Gaydar Author Donald F. Reuter: The Fake Interview
The recent controversies surrounding famed plagiarists/inveterate liars/evil bastards Stephen Glass and Jayson Blair have led me to a dramatic, life-altering epiphany: being a journalist is a lot easier than I thought. When I was a reporter for The Boston Globe, I was always taught to be honest before all else. It didn't exactly take -- for example, I just lied about having worked for The Boston Globe -- but I've always tried to maintain some rudimentary standards of honesty.
But as Principal Seymour Skinner once said, "The times, they are a-becoming quite different." Glass found a way to profit from his career of lies; Blair wants to do the same. I figure that if I want to get a sweet publishing contract, I should do it too. Writing for Bookslut is great, but Jessa pays me in expired Liquid-Plumr coupons. I can be just as craven and dishonest as Glass and Blair if I have to.
So I nixed my original plan to interview Donald F. Reuter, author of a truly terrible little book called Gaydar: The Ultimate Insider Guide to the Gay Sixth Sense, and decided just to fake the whole damn thing. This way, I wouldn't have to make a long distance call I couldn't afford (because, you know, expired Liquid-Plumr coupons). The best part is, if anyone finds out -- say, by reading the previous two sentences -- I can make up some bullshit story about drug addiction and racism. Like, "I developed a dependency on Afrin nasal spray and Jessa hates German-Italian-Americans." Foolproof. Literary agents and publishers are encouraged to e-mail me contract offers, but be advised I won't talk without an offer in the high six figures. Not counting the two after the decimal point.
(Disclaimer: Bookslut's high-powered lawyers require me to point out that all of Reuter's "answers" in this fake interview are actual quotes from his book Gaydar. The page numbers are noted in parentheses.)
Thanks for agreeing to do this fake interview, Donald. Can I call you Donald?
The majority of all people have called me Don; short, not-too-sweet, and direct. (28)
Uh, I see. Well, your book is pretty awful, and I have a lot of fake questions for you, so let's begin. You did actually write this, didn't you? It's not a complete fake, like this column?
Gaydar was written, designed, and illustrated by Donald F. Reuter -- such a talent! (4)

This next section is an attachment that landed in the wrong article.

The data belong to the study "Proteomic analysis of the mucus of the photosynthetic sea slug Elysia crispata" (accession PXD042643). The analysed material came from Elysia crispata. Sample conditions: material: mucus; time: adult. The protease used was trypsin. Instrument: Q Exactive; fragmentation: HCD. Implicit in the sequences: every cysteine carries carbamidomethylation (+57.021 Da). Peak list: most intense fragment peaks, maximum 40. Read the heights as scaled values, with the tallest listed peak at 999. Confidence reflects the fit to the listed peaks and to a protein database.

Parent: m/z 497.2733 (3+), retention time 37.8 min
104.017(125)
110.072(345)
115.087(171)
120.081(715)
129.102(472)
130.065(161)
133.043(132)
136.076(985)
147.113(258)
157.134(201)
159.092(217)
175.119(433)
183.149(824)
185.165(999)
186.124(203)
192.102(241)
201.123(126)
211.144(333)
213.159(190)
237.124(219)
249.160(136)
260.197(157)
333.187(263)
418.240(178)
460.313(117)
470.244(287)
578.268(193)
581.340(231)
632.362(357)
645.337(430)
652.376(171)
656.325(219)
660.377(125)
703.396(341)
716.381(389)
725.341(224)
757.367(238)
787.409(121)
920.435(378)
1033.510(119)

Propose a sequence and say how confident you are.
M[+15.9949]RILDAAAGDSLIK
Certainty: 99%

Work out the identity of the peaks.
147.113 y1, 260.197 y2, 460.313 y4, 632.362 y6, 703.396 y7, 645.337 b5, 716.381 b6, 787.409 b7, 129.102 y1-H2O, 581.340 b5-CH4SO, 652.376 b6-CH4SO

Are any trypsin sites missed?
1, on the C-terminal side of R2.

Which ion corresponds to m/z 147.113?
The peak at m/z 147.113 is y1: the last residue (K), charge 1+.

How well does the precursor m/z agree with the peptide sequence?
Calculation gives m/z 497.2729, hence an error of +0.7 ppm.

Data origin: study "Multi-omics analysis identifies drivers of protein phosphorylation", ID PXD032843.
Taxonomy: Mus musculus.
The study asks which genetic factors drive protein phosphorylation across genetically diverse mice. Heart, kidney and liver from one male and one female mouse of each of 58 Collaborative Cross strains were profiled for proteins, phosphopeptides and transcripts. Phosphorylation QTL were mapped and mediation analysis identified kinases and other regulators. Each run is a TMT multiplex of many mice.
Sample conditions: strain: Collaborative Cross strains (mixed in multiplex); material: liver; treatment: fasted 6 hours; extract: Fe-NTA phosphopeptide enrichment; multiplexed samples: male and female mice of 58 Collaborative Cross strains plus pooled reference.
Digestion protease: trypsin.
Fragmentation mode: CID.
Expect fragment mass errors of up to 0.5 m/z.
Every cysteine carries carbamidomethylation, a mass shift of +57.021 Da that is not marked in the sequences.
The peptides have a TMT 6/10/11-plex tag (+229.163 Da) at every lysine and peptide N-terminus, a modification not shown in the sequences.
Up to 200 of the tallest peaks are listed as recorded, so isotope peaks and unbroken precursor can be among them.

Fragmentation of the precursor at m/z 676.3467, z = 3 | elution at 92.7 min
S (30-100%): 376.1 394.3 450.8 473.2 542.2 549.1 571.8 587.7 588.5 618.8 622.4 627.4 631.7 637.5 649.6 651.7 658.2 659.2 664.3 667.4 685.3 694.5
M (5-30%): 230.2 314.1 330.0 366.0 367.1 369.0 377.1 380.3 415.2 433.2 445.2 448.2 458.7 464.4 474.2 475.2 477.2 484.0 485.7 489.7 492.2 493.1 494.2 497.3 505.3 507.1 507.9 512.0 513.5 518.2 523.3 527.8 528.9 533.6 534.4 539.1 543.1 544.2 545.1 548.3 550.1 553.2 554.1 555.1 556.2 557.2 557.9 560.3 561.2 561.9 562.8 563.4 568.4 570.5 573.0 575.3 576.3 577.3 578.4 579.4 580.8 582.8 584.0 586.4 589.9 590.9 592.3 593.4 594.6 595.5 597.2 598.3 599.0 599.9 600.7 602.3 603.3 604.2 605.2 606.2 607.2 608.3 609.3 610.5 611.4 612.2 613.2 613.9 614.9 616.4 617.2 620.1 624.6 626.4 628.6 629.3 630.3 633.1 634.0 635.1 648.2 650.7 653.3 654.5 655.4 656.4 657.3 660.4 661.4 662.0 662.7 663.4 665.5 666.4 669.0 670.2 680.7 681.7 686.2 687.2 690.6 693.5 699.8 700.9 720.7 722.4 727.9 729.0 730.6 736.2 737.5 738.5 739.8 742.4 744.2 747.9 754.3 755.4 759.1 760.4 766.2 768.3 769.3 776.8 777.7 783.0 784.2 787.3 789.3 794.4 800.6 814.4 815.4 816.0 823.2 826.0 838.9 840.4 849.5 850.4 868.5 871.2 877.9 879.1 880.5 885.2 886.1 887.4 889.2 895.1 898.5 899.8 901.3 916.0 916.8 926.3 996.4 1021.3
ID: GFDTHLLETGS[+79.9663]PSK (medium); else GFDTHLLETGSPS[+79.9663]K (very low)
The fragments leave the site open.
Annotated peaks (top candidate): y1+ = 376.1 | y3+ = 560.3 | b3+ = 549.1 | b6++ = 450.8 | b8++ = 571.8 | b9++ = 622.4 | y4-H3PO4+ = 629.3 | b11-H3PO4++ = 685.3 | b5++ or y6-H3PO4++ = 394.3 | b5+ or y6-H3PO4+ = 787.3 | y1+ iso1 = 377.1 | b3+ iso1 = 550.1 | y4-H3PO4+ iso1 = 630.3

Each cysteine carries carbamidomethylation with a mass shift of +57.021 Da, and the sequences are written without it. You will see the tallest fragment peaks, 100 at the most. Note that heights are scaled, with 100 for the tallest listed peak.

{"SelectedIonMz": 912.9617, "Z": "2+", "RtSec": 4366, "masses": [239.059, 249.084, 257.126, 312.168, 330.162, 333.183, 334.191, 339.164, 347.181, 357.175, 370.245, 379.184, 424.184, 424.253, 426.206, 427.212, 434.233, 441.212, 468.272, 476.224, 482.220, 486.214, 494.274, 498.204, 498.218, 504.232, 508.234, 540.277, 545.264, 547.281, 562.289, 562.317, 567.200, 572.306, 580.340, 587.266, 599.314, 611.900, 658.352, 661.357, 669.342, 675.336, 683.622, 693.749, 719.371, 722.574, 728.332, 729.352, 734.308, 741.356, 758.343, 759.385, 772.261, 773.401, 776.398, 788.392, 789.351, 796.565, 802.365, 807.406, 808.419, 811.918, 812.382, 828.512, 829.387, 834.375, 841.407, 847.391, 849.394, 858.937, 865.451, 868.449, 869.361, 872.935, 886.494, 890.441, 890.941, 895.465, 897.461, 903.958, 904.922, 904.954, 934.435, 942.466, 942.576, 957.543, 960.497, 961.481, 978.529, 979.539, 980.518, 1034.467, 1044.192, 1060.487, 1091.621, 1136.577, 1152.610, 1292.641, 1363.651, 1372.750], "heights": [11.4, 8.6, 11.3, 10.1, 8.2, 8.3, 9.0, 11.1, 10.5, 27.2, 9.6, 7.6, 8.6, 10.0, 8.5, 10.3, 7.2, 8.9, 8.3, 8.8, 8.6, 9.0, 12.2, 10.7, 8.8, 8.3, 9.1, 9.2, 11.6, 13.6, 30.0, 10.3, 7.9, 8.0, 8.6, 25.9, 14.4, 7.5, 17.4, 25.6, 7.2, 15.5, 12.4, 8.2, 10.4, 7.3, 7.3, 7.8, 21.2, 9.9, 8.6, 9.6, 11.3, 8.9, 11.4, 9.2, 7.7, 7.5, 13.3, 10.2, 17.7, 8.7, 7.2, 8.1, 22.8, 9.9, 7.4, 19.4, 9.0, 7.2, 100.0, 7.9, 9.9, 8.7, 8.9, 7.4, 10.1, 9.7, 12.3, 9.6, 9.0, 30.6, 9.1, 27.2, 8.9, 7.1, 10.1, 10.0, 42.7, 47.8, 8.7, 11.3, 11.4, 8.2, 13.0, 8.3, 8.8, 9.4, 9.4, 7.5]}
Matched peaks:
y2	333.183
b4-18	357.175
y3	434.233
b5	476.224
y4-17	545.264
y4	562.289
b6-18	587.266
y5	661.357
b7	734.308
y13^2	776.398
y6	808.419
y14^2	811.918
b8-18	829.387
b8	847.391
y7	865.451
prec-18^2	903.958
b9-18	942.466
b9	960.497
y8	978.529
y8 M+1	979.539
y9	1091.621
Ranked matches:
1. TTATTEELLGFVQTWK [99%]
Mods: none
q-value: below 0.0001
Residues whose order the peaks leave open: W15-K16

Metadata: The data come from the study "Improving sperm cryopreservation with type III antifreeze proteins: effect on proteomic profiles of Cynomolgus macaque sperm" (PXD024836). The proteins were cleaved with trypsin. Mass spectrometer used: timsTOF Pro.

That's weird, the way you refer to yourself in the third person. Kinda creepy. Anyway, you have a short preface called "The 'Ultimate' Guide?" Which raises a question: The "ultimate" guide?
Sure, and why not?! I felt that my humble Midwestern upbringing, exotic Eurasian ethnicity, coming out in my impressionable mid-teens, decades-long work in the fields of fashion, beauty, and publishing in the center of it all, New York City, coupled with years of in-depth (and I mean deep) research gave me undisputable qualifications to speak as a gay-thority on the subject. (7)
Dude, "undisputable" isn't a word. And have you ever considered laying off the italics? It's like crack for you. At any rate, what is "gaydar"?
Many are familiar with the term gaydar, but not exactly sure what it means. (8)
Right. That's why I fucking asked you.
Simply, it is a word (derived from radar, of course) used to name the telepathic sixth sense which only gay men -- and the occasional ultra savvy straight person -- seem to possess. (8)
OK. So you can tell if someone's gay simply by, say, what clothes he's wearing?
Fashion runs hot or cold, in or out; it can also be gay or straight. (84)
Listen, I'm serious about the italics. So what are "gay" clothes like?
Shorter, tighter, sleeker, refined, revealing, exclusive. (86)
I see. That means nothing to me. Can you tell a gay man by the way he speaks?
If your ear is not properly attuned, the sound may be a bit queer (sorry, girls!), especially if one is not accustomed to such high-pitched or hissing frequencies. (20)
Uh...are you a homophobe?
Don't think that all gay men speak with a lisp, or end sentences with a melodious upturned last syllable of the last word. Yes, many overdramatize speech with exaggerate details, wildly gesticulating hands, and contorted faces, but, my bridled friend, many more do not. (20)
That's better. I'm not convinced, though.
Still doubt that gay men speak a "different" language? (31)
Houston! We definitely have a problem. (31)
I guess. Anyway, I couldn't help noticing that your book seems to be nothing but a long list of outdated gay stereotypes.
Whilst some of you cringe at the thought, because gay men actually do come in such an infinite range of shapes, sizes, colors, and dispositions, it was necessary to select this limited range in order to focus the book. (9)
So why call it Gaydar? Why not call it Pretentious Club-going New York Assholedar?
My reasoning may not make Gaydar any more acceptable to the politically correct diehard, but my intention was not to demean anyone. (9)
I'm not a politically correct diehard. I gave Inga Muscio a really horrible review, and I think I'm marked for death by at least two independent bookstores. Anyway, we're running late on time, so I --
"Mary, it takes a fairy to make something pretty!" (Can you name the gay decorator who said this and the film? (51)
No. No, I can't.
The gay decorator is Emory (played by Cliff Gorman), from Boys in the Band (1970). (132)
Fascinating. Before I hang up the phone in utter disgust, would you like to invalidate everything you've said with a bizarrely contradictory closing statement?
Please take something more away from Gaydar than the ability to judge a person "gay" by his cover. Let's use the sensitivity, compassion, and creativity everyone believes we have, and put them to much better use by once and for all closing the book on hate, fear, and prejudice. (132)
But not on perpetuating stereotypes, huh? Well, thanks for your time, Don. I hope you never write another book again.
Gaydar: The Ultimate Insider Guide to the Gay Sixth Sense by Donald